A frustrating yet compulsively watchable profile of a troubled, self-destructive artist attempting to regain some control over her tragically chaotic life, "Learning to Swallow" goes down with some difficulty. Treading some of the same rocky terrain as Jonathan Caouette's "Tarnation" but with little of his charisma, pic could earn fringe slots on the fest circuit and garner some interest on the tube by virtue of the health care issues it raises in passing.
A frustrating yet compulsively watchable profile of a troubled, self-destructive artist attempting to regain some control over her tragically chaotic life, “Learning to Swallow” goes down with some difficulty. Treading some of the same rocky terrain as Jonathan Caouette’s “Tarnation” but with little of his charisma, pic could earn fringe slots on the fest circuit and garner some interest on the tube by virtue of the health care issues it raises in passing.
Patsy Desmond was a hard-charging scenester and photographer who moved from Indiana to Chicago in the late 1980s, and then on to New York in 1996. Diagnosed with bipolar disorder, she destroyed her esophagus and stomach by drinking drain cleaner in an unsuccessful 1998 suicide attempt.
Story picks up in late 2000, as Patsy is living in a Florida nursing home near a brother who refused to participate in the filming. Dependant on a feeding tube for nourishment, she undergoes a disastrous, Medicare-funded offscreen operation to reconstruct her esophagus from a piece of bowel and is subsequently committed to a rehabilitation center where she becomes addicted to painkillers and pours six-packs of beer down her tube.
With the help and support of sisters Mary and Kathleen, as well as various friends, therapists and sponsors, the once perpetually drugged artist finally musters the strength to keep her demons at bay. Pic ends with Patsy curating and participating in a Chicago gallery show, “Coming Clean.”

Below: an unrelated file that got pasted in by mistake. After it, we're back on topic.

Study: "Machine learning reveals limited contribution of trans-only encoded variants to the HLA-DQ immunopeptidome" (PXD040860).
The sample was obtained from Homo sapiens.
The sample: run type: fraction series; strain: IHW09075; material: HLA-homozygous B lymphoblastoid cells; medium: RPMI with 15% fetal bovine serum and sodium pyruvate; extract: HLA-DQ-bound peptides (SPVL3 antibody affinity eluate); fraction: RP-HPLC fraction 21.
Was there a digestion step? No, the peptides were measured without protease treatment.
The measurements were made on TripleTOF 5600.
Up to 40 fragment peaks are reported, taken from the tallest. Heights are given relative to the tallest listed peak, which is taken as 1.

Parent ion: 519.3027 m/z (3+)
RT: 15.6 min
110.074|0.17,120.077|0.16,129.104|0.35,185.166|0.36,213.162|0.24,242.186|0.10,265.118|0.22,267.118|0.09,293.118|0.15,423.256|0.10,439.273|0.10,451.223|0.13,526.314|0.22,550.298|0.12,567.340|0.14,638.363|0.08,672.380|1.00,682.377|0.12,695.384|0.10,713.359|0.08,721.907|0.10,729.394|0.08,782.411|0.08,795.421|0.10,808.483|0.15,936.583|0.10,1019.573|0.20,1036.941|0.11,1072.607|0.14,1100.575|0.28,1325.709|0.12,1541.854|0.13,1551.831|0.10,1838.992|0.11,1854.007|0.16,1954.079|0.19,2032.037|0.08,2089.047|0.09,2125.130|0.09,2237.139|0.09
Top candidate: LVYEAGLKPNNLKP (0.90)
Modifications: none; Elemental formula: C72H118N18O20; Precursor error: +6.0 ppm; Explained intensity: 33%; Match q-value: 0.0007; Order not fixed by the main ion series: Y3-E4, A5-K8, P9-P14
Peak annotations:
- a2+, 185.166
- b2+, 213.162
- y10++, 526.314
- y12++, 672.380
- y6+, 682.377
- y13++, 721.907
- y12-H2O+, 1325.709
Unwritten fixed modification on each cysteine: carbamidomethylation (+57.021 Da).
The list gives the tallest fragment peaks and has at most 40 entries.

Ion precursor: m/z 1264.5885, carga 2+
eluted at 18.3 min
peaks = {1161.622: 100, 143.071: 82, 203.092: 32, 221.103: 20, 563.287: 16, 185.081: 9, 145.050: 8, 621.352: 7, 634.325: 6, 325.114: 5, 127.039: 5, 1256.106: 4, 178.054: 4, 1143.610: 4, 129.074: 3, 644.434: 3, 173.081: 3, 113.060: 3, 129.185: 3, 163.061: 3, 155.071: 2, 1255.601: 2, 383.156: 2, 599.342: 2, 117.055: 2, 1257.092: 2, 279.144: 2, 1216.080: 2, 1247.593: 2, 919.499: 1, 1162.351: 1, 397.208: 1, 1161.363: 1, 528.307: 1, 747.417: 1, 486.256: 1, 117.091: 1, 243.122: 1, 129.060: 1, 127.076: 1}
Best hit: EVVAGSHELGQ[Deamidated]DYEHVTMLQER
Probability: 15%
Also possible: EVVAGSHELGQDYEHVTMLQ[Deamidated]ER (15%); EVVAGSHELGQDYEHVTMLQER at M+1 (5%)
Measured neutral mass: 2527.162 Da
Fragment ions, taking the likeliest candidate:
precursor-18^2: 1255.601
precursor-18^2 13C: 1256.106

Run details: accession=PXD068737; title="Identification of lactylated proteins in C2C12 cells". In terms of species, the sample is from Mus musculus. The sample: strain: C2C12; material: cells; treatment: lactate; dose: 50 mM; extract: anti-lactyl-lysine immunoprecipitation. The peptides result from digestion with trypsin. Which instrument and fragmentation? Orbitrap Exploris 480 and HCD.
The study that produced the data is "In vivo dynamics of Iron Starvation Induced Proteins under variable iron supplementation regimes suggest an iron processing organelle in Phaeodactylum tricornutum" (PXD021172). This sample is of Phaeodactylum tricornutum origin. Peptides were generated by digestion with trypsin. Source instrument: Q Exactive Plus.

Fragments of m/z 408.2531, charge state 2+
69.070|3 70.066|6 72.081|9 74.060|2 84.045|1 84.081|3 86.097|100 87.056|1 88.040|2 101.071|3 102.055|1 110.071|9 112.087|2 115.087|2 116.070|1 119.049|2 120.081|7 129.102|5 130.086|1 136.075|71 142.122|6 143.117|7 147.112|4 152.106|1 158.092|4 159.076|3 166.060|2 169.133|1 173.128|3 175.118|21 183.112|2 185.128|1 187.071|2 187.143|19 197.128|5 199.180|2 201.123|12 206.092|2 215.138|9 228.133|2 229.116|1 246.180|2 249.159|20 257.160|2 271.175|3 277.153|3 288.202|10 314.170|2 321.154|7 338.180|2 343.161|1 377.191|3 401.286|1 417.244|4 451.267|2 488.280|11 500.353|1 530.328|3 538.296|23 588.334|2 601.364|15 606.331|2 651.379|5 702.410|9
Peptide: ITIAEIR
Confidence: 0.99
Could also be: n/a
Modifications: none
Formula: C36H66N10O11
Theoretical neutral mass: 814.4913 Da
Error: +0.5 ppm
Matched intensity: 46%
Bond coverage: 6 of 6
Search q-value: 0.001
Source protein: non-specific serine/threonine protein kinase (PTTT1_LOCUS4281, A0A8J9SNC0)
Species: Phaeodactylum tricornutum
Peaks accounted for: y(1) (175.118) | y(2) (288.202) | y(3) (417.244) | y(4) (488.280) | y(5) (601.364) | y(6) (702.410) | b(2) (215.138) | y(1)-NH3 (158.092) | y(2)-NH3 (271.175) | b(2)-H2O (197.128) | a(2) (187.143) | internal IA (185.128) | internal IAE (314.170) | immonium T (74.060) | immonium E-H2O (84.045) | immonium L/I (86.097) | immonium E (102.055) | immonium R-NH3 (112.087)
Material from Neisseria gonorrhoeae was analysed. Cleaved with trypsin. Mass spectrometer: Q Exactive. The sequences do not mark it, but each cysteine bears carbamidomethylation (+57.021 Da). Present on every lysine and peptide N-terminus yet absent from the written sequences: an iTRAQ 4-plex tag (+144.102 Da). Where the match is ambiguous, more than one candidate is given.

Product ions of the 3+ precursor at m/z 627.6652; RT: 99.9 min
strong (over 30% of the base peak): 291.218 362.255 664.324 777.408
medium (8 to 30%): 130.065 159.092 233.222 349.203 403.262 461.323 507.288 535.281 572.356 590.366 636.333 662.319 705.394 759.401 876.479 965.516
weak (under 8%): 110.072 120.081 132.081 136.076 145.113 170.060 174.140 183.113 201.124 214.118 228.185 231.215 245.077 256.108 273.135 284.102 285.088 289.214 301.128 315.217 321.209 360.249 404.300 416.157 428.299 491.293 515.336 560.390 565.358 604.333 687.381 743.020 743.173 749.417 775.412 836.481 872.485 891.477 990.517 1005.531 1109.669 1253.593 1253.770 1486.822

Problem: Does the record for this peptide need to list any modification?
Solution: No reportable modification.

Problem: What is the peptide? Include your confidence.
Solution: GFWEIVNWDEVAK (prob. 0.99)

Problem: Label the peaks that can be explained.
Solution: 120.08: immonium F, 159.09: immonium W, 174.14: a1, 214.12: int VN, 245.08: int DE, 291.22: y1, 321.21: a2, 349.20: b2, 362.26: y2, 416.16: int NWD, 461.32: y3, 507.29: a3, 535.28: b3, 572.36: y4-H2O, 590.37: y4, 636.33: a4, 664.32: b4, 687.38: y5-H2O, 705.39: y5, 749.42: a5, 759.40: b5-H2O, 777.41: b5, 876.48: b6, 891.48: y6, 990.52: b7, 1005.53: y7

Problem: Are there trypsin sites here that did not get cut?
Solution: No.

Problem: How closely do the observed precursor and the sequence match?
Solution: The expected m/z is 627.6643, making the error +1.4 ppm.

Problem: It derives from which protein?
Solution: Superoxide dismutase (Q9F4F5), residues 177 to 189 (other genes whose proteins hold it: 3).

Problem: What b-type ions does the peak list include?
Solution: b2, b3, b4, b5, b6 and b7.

Pic’s fundamental flaws are twofold: first-time helmer Danielle Beverly offers little information on the path that led Patsy to try killing herself; auds learn only fleetingly that she appeared in a musicvideo with Ozzy Osbourne and apprenticed briefly with photographer William Wegman, with no information about her eventful years in the thick of Chicago’s late ’80s/early ’90s indie music scene.
The portrait Beverly has assembled presents a sad, bitter, selfish waif who’s not very likeable. “I can’t worry about what other people think of me,” Patsy says, and proves it by berating her long-suffering sisters for making too much noise at her Chicago opening — even though one of them flew in from Germany just for the event (she subsequently apologizes, explaining “we’re family.”). Such a cautionary tale may have therapeutic value for its subject and those in crisis who could learn from Patsy’s mistakes, but that’s seemingly the limit of its appeal.
Tech credits are OK, with footage punctuated occasionally by animation created from Patsy’s artwork. Six-year docu vet Beverly has a degree in public health, which could explain her interest in this tough subject.